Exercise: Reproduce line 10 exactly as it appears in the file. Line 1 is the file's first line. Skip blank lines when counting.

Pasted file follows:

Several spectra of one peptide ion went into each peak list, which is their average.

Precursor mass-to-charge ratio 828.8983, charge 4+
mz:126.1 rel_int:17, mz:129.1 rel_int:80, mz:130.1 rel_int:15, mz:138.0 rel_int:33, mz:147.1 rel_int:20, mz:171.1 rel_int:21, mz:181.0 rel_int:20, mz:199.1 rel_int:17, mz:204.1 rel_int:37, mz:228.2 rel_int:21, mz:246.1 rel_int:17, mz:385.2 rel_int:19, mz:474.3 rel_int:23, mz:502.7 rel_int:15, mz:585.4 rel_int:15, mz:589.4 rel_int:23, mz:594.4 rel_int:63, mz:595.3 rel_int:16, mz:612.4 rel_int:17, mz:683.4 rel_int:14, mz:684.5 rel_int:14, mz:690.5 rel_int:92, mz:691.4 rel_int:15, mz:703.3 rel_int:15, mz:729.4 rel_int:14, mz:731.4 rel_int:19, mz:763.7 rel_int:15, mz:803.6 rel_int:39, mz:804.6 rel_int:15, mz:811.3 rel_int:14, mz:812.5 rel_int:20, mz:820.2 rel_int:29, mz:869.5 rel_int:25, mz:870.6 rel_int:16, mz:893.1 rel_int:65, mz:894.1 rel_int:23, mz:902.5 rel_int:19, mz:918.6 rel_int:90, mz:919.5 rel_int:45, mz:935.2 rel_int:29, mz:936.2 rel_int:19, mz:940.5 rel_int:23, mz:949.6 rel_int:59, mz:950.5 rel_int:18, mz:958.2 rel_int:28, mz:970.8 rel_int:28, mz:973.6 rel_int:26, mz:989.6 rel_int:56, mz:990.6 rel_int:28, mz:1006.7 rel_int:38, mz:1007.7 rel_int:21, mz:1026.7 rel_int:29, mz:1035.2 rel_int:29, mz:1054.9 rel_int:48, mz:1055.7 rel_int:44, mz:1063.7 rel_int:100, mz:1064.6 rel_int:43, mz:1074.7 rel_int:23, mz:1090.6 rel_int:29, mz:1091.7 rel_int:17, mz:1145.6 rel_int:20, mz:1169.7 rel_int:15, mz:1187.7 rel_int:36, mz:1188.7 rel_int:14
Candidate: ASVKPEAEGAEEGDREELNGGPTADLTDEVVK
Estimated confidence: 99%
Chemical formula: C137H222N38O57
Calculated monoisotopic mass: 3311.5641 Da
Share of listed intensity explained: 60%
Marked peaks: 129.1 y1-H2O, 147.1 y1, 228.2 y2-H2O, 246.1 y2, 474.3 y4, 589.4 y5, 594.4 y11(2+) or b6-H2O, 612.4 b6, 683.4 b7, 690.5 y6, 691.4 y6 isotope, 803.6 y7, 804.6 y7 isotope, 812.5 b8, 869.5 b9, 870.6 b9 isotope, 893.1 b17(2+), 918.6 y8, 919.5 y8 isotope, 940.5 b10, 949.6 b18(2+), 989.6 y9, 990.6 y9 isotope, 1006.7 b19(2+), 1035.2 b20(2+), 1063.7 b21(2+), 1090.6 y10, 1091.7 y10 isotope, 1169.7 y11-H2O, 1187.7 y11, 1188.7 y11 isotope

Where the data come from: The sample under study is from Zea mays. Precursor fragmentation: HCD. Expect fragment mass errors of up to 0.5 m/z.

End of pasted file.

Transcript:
Where the data come from: The sample under study is from Zea mays. Precursor fragmentation: HCD. Expect fragment mass errors of up to 0.5 m/z.